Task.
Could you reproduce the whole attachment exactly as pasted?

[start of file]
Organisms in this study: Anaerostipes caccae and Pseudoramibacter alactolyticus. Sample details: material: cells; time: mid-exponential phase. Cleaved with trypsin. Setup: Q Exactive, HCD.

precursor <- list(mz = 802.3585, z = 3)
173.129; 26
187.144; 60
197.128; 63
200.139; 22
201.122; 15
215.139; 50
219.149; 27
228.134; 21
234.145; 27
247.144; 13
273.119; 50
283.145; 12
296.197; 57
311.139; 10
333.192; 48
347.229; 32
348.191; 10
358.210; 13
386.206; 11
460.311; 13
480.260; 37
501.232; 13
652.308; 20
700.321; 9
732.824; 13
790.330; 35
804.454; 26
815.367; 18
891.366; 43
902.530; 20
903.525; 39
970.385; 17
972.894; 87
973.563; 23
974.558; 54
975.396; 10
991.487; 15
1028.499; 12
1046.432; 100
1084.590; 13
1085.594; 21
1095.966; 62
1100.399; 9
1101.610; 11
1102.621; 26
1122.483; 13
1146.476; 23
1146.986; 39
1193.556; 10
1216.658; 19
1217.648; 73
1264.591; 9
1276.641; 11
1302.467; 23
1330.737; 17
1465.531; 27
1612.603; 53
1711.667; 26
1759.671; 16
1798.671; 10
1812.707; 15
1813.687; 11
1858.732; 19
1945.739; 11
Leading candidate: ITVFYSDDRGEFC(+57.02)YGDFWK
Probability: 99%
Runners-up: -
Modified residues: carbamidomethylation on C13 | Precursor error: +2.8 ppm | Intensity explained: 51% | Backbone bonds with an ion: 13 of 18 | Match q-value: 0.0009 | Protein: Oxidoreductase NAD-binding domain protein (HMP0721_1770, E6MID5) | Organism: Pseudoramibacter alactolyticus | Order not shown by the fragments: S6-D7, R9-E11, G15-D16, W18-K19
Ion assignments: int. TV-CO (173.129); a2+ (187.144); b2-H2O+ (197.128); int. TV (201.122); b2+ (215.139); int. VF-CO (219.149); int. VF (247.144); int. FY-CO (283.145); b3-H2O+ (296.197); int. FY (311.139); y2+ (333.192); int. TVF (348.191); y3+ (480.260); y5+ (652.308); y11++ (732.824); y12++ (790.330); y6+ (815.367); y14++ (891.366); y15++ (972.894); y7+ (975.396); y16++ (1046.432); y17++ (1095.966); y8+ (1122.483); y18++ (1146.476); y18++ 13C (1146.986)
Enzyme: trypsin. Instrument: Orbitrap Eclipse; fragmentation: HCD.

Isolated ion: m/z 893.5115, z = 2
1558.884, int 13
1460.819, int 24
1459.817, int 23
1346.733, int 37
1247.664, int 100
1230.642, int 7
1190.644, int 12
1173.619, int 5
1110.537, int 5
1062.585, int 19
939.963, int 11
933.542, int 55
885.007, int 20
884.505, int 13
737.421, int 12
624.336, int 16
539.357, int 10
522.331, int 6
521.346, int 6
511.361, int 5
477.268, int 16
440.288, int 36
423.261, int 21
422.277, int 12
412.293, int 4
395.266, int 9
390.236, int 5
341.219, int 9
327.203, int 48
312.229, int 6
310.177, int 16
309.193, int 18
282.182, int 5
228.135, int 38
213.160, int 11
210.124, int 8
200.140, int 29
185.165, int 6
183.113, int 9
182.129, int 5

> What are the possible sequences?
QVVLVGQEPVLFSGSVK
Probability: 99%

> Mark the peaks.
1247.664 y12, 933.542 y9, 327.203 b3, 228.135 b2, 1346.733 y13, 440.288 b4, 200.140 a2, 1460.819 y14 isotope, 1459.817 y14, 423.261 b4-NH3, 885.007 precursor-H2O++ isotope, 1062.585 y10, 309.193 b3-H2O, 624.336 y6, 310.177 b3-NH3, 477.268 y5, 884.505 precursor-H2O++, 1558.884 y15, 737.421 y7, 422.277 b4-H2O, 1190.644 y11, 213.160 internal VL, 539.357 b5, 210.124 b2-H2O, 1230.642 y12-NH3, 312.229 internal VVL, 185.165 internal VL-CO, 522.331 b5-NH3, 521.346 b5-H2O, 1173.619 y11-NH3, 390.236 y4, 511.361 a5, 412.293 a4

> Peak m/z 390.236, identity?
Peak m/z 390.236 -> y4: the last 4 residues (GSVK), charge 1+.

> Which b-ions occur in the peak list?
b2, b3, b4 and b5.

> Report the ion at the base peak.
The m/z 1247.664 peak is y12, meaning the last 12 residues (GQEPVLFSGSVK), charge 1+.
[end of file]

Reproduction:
Organisms in this study: Anaerostipes caccae and Pseudoramibacter alactolyticus. Sample details: material: cells; time: mid-exponential phase. Cleaved with trypsin. Setup: Q Exactive, HCD.

precursor <- list(mz = 802.3585, z = 3)
173.129; 26
187.144; 60
197.128; 63
200.139; 22
201.122; 15
215.139; 50
219.149; 27
228.134; 21
234.145; 27
247.144; 13
273.119; 50
283.145; 12
296.197; 57
311.139; 10
333.192; 48
347.229; 32
348.191; 10
358.210; 13
386.206; 11
460.311; 13
480.260; 37
501.232; 13
652.308; 20
700.321; 9
732.824; 13
790.330; 35
804.454; 26
815.367; 18
891.366; 43
902.530; 20
903.525; 39
970.385; 17
972.894; 87
973.563; 23
974.558; 54
975.396; 10
991.487; 15
1028.499; 12
1046.432; 100
1084.590; 13
1085.594; 21
1095.966; 62
1100.399; 9
1101.610; 11
1102.621; 26
1122.483; 13
1146.476; 23
1146.986; 39
1193.556; 10
1216.658; 19
1217.648; 73
1264.591; 9
1276.641; 11
1302.467; 23
1330.737; 17
1465.531; 27
1612.603; 53
1711.667; 26
1759.671; 16
1798.671; 10
1812.707; 15
1813.687; 11
1858.732; 19
1945.739; 11
Leading candidate: ITVFYSDDRGEFC(+57.02)YGDFWK
Probability: 99%
Runners-up: -
Modified residues: carbamidomethylation on C13 | Precursor error: +2.8 ppm | Intensity explained: 51% | Backbone bonds with an ion: 13 of 18 | Match q-value: 0.0009 | Protein: Oxidoreductase NAD-binding domain protein (HMP0721_1770, E6MID5) | Organism: Pseudoramibacter alactolyticus | Order not shown by the fragments: S6-D7, R9-E11, G15-D16, W18-K19
Ion assignments: int. TV-CO (173.129); a2+ (187.144); b2-H2O+ (197.128); int. TV (201.122); b2+ (215.139); int. VF-CO (219.149); int. VF (247.144); int. FY-CO (283.145); b3-H2O+ (296.197); int. FY (311.139); y2+ (333.192); int. TVF (348.191); y3+ (480.260); y5+ (652.308); y11++ (732.824); y12++ (790.330); y6+ (815.367); y14++ (891.366); y15++ (972.894); y7+ (975.396); y16++ (1046.432); y17++ (1095.966); y8+ (1122.483); y18++ (1146.476); y18++ 13C (1146.986)
Enzyme: trypsin. Instrument: Orbitrap Eclipse; fragmentation: HCD.

Isolated ion: m/z 893.5115, z = 2
1558.884, int 13
1460.819, int 24
1459.817, int 23
1346.733, int 37
1247.664, int 100
1230.642, int 7
1190.644, int 12
1173.619, int 5
1110.537, int 5
1062.585, int 19
939.963, int 11
933.542, int 55
885.007, int 20
884.505, int 13
737.421, int 12
624.336, int 16
539.357, int 10
522.331, int 6
521.346, int 6
511.361, int 5
477.268, int 16
440.288, int 36
423.261, int 21
422.277, int 12
412.293, int 4
395.266, int 9
390.236, int 5
341.219, int 9
327.203, int 48
312.229, int 6
310.177, int 16
309.193, int 18
282.182, int 5
228.135, int 38
213.160, int 11
210.124, int 8
200.140, int 29
185.165, int 6
183.113, int 9
182.129, int 5

> What are the possible sequences?
QVVLVGQEPVLFSGSVK
Probability: 99%

> Mark the peaks.
1247.664 y12, 933.542 y9, 327.203 b3, 228.135 b2, 1346.733 y13, 440.288 b4, 200.140 a2, 1460.819 y14 isotope, 1459.817 y14, 423.261 b4-NH3, 885.007 precursor-H2O++ isotope, 1062.585 y10, 309.193 b3-H2O, 624.336 y6, 310.177 b3-NH3, 477.268 y5, 884.505 precursor-H2O++, 1558.884 y15, 737.421 y7, 422.277 b4-H2O, 1190.644 y11, 213.160 internal VL, 539.357 b5, 210.124 b2-H2O, 1230.642 y12-NH3, 312.229 internal VVL, 185.165 internal VL-CO, 522.331 b5-NH3, 521.346 b5-H2O, 1173.619 y11-NH3, 390.236 y4, 511.361 a5, 412.293 a4

> Peak m/z 390.236, identity?
Peak m/z 390.236 -> y4: the last 4 residues (GSVK), charge 1+.

> Which b-ions occur in the peak list?
b2, b3, b4 and b5.

> Report the ion at the base peak.
The m/z 1247.664 peak is y12, meaning the last 12 residues (GQEPVLFSGSVK), charge 1+.